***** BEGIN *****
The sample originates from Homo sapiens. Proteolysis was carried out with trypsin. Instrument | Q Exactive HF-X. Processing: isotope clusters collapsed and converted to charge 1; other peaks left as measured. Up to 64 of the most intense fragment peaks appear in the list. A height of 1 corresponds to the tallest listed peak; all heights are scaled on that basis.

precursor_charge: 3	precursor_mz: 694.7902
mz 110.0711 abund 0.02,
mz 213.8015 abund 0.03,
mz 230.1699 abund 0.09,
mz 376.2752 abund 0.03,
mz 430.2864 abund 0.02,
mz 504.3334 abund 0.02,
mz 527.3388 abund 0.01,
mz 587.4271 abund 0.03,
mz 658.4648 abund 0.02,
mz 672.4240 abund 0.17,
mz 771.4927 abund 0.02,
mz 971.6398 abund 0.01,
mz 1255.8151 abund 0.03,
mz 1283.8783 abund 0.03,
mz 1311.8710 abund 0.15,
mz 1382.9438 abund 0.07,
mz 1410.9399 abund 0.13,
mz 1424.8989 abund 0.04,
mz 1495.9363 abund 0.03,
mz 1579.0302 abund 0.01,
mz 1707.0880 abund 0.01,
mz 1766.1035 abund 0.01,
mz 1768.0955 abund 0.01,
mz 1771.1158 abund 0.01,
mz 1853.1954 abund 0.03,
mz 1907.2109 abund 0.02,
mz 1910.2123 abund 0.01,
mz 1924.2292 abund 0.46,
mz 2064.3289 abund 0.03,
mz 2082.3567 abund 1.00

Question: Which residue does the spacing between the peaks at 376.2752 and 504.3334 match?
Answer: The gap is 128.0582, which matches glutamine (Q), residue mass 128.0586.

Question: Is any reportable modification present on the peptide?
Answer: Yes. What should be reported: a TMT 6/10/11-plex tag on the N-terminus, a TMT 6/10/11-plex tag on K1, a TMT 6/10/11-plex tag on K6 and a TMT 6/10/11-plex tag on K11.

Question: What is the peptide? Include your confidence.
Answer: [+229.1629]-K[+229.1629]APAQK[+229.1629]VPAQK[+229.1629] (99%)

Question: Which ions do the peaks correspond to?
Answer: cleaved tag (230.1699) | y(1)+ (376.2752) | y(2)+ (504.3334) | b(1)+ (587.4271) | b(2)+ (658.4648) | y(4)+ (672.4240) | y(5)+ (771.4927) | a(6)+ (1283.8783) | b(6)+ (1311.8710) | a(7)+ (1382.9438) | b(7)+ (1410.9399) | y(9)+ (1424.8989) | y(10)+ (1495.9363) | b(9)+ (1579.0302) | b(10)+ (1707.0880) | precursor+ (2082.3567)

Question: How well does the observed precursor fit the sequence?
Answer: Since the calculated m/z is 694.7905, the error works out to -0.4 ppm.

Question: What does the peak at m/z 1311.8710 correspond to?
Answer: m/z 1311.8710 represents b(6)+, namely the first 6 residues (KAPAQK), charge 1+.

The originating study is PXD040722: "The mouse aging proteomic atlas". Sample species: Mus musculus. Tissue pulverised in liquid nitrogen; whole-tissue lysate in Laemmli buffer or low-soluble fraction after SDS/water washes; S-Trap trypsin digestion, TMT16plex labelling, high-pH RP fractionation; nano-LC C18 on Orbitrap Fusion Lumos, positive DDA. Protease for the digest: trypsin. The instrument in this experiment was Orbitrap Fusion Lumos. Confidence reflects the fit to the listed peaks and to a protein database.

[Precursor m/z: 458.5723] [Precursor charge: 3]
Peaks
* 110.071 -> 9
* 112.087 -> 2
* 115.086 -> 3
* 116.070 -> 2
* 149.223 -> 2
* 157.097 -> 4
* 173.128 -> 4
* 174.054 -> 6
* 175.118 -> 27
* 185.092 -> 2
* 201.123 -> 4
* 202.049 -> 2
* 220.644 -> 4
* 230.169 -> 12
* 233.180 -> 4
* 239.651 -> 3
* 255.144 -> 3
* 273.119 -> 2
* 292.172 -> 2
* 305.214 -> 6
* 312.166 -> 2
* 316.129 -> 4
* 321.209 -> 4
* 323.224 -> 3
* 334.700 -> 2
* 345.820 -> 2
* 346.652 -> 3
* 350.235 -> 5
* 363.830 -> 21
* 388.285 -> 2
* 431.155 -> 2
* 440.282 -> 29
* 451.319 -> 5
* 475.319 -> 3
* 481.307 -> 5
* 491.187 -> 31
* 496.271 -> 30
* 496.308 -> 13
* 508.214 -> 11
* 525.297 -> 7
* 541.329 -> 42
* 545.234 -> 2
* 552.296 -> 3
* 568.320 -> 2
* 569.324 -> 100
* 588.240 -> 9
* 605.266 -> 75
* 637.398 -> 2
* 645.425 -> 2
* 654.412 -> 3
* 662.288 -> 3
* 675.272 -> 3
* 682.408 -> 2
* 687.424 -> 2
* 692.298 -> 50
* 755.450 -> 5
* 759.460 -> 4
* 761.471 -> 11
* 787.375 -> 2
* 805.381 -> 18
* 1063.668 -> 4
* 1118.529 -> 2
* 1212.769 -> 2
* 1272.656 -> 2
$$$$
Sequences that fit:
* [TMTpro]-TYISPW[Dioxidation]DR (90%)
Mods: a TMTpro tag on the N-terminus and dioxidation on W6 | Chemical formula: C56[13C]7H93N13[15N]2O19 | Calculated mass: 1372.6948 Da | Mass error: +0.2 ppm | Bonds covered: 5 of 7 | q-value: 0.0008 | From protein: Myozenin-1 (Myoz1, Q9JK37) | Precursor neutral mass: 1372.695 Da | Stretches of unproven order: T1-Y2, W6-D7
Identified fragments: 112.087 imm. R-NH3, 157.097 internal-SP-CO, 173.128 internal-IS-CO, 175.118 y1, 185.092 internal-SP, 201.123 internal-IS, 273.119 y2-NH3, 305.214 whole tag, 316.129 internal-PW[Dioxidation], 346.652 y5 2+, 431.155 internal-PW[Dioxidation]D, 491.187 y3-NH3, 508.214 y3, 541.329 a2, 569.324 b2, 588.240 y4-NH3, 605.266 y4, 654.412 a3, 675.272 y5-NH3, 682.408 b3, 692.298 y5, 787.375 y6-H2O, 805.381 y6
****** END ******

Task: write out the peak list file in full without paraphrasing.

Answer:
The sample originates from Homo sapiens. Proteolysis was carried out with trypsin. Instrument | Q Exactive HF-X. Processing: isotope clusters collapsed and converted to charge 1; other peaks left as measured. Up to 64 of the most intense fragment peaks appear in the list. A height of 1 corresponds to the tallest listed peak; all heights are scaled on that basis.

precursor_charge: 3	precursor_mz: 694.7902
mz 110.0711 abund 0.02,
mz 213.8015 abund 0.03,
mz 230.1699 abund 0.09,
mz 376.2752 abund 0.03,
mz 430.2864 abund 0.02,
mz 504.3334 abund 0.02,
mz 527.3388 abund 0.01,
mz 587.4271 abund 0.03,
mz 658.4648 abund 0.02,
mz 672.4240 abund 0.17,
mz 771.4927 abund 0.02,
mz 971.6398 abund 0.01,
mz 1255.8151 abund 0.03,
mz 1283.8783 abund 0.03,
mz 1311.8710 abund 0.15,
mz 1382.9438 abund 0.07,
mz 1410.9399 abund 0.13,
mz 1424.8989 abund 0.04,
mz 1495.9363 abund 0.03,
mz 1579.0302 abund 0.01,
mz 1707.0880 abund 0.01,
mz 1766.1035 abund 0.01,
mz 1768.0955 abund 0.01,
mz 1771.1158 abund 0.01,
mz 1853.1954 abund 0.03,
mz 1907.2109 abund 0.02,
mz 1910.2123 abund 0.01,
mz 1924.2292 abund 0.46,
mz 2064.3289 abund 0.03,
mz 2082.3567 abund 1.00

Question: Which residue does the spacing between the peaks at 376.2752 and 504.3334 match?
Answer: The gap is 128.0582, which matches glutamine (Q), residue mass 128.0586.

Question: Is any reportable modification present on the peptide?
Answer: Yes. What should be reported: a TMT 6/10/11-plex tag on the N-terminus, a TMT 6/10/11-plex tag on K1, a TMT 6/10/11-plex tag on K6 and a TMT 6/10/11-plex tag on K11.

Question: What is the peptide? Include your confidence.
Answer: [+229.1629]-K[+229.1629]APAQK[+229.1629]VPAQK[+229.1629] (99%)

Question: Which ions do the peaks correspond to?
Answer: cleaved tag (230.1699) | y(1)+ (376.2752) | y(2)+ (504.3334) | b(1)+ (587.4271) | b(2)+ (658.4648) | y(4)+ (672.4240) | y(5)+ (771.4927) | a(6)+ (1283.8783) | b(6)+ (1311.8710) | a(7)+ (1382.9438) | b(7)+ (1410.9399) | y(9)+ (1424.8989) | y(10)+ (1495.9363) | b(9)+ (1579.0302) | b(10)+ (1707.0880) | precursor+ (2082.3567)

Question: How well does the observed precursor fit the sequence?
Answer: Since the calculated m/z is 694.7905, the error works out to -0.4 ppm.

Question: What does the peak at m/z 1311.8710 correspond to?
Answer: m/z 1311.8710 represents b(6)+, namely the first 6 residues (KAPAQK), charge 1+.

The originating study is PXD040722: "The mouse aging proteomic atlas". Sample species: Mus musculus. Tissue pulverised in liquid nitrogen; whole-tissue lysate in Laemmli buffer or low-soluble fraction after SDS/water washes; S-Trap trypsin digestion, TMT16plex labelling, high-pH RP fractionation; nano-LC C18 on Orbitrap Fusion Lumos, positive DDA. Protease for the digest: trypsin. The instrument in this experiment was Orbitrap Fusion Lumos. Confidence reflects the fit to the listed peaks and to a protein database.

[Precursor m/z: 458.5723] [Precursor charge: 3]
Peaks
* 110.071 -> 9
* 112.087 -> 2
* 115.086 -> 3
* 116.070 -> 2
* 149.223 -> 2
* 157.097 -> 4
* 173.128 -> 4
* 174.054 -> 6
* 175.118 -> 27
* 185.092 -> 2
* 201.123 -> 4
* 202.049 -> 2
* 220.644 -> 4
* 230.169 -> 12
* 233.180 -> 4
* 239.651 -> 3
* 255.144 -> 3
* 273.119 -> 2
* 292.172 -> 2
* 305.214 -> 6
* 312.166 -> 2
* 316.129 -> 4
* 321.209 -> 4
* 323.224 -> 3
* 334.700 -> 2
* 345.820 -> 2
* 346.652 -> 3
* 350.235 -> 5
* 363.830 -> 21
* 388.285 -> 2
* 431.155 -> 2
* 440.282 -> 29
* 451.319 -> 5
* 475.319 -> 3
* 481.307 -> 5
* 491.187 -> 31
* 496.271 -> 30
* 496.308 -> 13
* 508.214 -> 11
* 525.297 -> 7
* 541.329 -> 42
* 545.234 -> 2
* 552.296 -> 3
* 568.320 -> 2
* 569.324 -> 100
* 588.240 -> 9
* 605.266 -> 75
* 637.398 -> 2
* 645.425 -> 2
* 654.412 -> 3
* 662.288 -> 3
* 675.272 -> 3
* 682.408 -> 2
* 687.424 -> 2
* 692.298 -> 50
* 755.450 -> 5
* 759.460 -> 4
* 761.471 -> 11
* 787.375 -> 2
* 805.381 -> 18
* 1063.668 -> 4
* 1118.529 -> 2
* 1212.769 -> 2
* 1272.656 -> 2
$$$$
Sequences that fit:
* [TMTpro]-TYISPW[Dioxidation]DR (90%)
Mods: a TMTpro tag on the N-terminus and dioxidation on W6 | Chemical formula: C56[13C]7H93N13[15N]2O19 | Calculated mass: 1372.6948 Da | Mass error: +0.2 ppm | Bonds covered: 5 of 7 | q-value: 0.0008 | From protein: Myozenin-1 (Myoz1, Q9JK37) | Precursor neutral mass: 1372.695 Da | Stretches of unproven order: T1-Y2, W6-D7
Identified fragments: 112.087 imm. R-NH3, 157.097 internal-SP-CO, 173.128 internal-IS-CO, 175.118 y1, 185.092 internal-SP, 201.123 internal-IS, 273.119 y2-NH3, 305.214 whole tag, 316.129 internal-PW[Dioxidation], 346.652 y5 2+, 431.155 internal-PW[Dioxidation]D, 491.187 y3-NH3, 508.214 y3, 541.329 a2, 569.324 b2, 588.240 y4-NH3, 605.266 y4, 654.412 a3, 675.272 y5-NH3, 682.408 b3, 692.298 y5, 787.375 y6-H2O, 805.381 y6